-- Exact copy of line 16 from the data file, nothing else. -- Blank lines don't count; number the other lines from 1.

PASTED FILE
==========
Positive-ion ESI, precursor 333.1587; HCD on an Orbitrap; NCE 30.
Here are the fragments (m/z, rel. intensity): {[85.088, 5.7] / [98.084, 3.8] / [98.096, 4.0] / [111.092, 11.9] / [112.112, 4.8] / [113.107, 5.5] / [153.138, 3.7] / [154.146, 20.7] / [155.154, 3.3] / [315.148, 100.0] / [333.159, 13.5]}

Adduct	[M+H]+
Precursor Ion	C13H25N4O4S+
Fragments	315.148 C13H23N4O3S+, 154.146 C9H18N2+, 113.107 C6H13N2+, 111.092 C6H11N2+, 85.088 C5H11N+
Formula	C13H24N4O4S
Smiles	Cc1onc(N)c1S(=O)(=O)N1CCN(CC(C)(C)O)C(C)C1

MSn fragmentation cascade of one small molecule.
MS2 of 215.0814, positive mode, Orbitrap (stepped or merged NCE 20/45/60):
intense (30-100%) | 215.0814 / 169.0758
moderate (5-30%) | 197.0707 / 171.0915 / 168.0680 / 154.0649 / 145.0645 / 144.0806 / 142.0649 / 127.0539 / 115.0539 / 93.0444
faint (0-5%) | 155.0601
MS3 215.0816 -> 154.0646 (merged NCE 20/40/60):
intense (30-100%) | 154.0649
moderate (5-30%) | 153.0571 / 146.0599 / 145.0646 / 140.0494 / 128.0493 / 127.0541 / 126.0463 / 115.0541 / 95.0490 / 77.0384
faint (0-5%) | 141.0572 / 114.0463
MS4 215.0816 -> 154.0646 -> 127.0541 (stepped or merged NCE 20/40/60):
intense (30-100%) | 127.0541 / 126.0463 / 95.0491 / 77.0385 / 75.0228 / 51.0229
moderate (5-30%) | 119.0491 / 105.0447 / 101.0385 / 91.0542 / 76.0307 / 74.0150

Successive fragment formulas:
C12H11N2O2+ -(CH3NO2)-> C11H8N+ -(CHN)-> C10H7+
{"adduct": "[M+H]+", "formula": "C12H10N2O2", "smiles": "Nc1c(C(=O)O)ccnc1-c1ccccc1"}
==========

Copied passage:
faint (0-5%) | 141.0572 / 114.0463